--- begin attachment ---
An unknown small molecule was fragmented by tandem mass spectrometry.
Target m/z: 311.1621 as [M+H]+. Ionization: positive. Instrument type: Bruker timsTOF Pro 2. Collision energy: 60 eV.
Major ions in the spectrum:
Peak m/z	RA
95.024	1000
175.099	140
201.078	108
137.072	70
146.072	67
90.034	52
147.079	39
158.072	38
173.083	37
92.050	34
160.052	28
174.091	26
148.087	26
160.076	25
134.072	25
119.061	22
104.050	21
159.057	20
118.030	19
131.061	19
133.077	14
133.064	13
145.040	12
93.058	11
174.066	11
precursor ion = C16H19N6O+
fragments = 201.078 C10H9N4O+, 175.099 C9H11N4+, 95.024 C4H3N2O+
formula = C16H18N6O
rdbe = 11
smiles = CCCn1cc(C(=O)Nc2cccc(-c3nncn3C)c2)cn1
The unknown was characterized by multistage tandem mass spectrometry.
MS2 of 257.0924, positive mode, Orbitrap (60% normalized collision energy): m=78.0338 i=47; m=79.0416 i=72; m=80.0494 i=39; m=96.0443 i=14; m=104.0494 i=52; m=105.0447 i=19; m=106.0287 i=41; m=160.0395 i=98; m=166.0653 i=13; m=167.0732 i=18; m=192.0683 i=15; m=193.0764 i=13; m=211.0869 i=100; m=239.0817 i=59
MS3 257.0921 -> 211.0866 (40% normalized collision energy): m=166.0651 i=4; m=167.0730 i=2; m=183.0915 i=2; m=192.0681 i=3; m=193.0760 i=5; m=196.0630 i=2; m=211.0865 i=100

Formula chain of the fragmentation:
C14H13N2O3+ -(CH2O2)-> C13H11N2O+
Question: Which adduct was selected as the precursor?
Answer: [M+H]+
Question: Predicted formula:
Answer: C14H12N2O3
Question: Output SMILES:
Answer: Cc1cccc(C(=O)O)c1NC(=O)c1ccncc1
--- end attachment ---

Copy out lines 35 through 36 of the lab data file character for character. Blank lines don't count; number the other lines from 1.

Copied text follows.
The unknown was characterized by multistage tandem mass spectrometry.
MS2 of 257.0924, positive mode, Orbitrap (60% normalized collision energy): m=78.0338 i=47; m=79.0416 i=72; m=80.0494 i=39; m=96.0443 i=14; m=104.0494 i=52; m=105.0447 i=19; m=106.0287 i=41; m=160.0395 i=98; m=166.0653 i=13; m=167.0732 i=18; m=192.0683 i=15; m=193.0764 i=13; m=211.0869 i=100; m=239.0817 i=59